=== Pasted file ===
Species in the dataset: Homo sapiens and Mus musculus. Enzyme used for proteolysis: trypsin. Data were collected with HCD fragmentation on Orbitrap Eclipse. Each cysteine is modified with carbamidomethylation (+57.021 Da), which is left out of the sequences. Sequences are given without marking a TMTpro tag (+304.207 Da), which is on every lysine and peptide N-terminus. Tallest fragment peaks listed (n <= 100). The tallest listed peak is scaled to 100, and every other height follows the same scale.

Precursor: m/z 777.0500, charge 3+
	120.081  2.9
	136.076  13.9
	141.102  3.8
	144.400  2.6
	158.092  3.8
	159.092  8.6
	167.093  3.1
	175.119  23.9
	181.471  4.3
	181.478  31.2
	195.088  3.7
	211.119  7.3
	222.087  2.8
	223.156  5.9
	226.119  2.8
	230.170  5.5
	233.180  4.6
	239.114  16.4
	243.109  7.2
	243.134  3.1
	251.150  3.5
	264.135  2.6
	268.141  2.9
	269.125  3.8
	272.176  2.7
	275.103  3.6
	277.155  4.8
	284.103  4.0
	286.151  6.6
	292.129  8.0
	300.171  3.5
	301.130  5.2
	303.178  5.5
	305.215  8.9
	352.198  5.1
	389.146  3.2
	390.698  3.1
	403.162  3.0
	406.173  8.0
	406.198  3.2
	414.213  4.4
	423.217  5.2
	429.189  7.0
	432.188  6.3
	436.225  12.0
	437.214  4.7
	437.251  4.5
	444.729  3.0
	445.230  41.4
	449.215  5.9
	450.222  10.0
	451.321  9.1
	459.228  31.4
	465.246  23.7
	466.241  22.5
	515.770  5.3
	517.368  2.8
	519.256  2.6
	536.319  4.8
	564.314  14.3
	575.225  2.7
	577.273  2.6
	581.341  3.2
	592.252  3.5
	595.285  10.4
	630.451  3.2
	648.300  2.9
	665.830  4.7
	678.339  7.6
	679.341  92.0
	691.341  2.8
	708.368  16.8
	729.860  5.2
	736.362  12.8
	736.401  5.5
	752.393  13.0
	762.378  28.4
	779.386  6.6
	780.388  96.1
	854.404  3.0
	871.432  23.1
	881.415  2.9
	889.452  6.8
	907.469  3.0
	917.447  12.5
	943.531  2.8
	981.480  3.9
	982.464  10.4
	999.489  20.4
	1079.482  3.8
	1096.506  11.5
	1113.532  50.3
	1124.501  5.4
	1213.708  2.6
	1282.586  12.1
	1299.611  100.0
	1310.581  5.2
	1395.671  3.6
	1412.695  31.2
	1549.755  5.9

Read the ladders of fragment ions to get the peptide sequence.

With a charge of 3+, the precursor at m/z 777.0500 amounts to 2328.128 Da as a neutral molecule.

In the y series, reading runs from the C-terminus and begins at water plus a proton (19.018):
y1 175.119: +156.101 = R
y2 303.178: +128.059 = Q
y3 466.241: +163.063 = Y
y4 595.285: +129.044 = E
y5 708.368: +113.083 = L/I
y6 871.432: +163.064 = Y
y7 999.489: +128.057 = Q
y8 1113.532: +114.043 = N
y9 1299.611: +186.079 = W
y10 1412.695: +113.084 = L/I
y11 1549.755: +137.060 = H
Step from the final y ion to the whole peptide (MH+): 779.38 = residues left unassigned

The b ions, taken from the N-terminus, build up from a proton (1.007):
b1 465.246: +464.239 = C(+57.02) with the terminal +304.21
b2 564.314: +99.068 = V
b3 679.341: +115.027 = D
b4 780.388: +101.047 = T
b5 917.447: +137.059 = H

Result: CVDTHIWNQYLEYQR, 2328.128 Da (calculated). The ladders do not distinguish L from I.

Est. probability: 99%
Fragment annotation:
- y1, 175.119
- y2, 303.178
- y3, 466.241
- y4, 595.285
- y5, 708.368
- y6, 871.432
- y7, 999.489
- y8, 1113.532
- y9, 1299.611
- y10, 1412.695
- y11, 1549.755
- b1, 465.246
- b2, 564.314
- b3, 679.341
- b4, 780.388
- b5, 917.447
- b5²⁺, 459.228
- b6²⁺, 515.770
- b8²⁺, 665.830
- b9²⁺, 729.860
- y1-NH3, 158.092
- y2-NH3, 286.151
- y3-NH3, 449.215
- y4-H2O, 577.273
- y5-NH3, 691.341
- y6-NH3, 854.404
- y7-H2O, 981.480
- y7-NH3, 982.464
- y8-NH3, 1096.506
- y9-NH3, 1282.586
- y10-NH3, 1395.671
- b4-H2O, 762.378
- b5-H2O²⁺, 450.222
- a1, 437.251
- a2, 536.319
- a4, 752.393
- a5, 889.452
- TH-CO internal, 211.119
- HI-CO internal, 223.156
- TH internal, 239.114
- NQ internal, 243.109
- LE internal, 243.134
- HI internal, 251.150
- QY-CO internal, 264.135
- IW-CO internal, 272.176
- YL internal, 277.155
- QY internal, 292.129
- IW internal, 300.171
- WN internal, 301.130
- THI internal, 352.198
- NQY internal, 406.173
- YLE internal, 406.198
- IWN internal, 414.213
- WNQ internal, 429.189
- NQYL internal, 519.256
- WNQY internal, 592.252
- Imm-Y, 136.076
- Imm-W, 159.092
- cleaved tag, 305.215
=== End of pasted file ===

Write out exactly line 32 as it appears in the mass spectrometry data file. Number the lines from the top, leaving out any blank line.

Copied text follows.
	292.129  8.0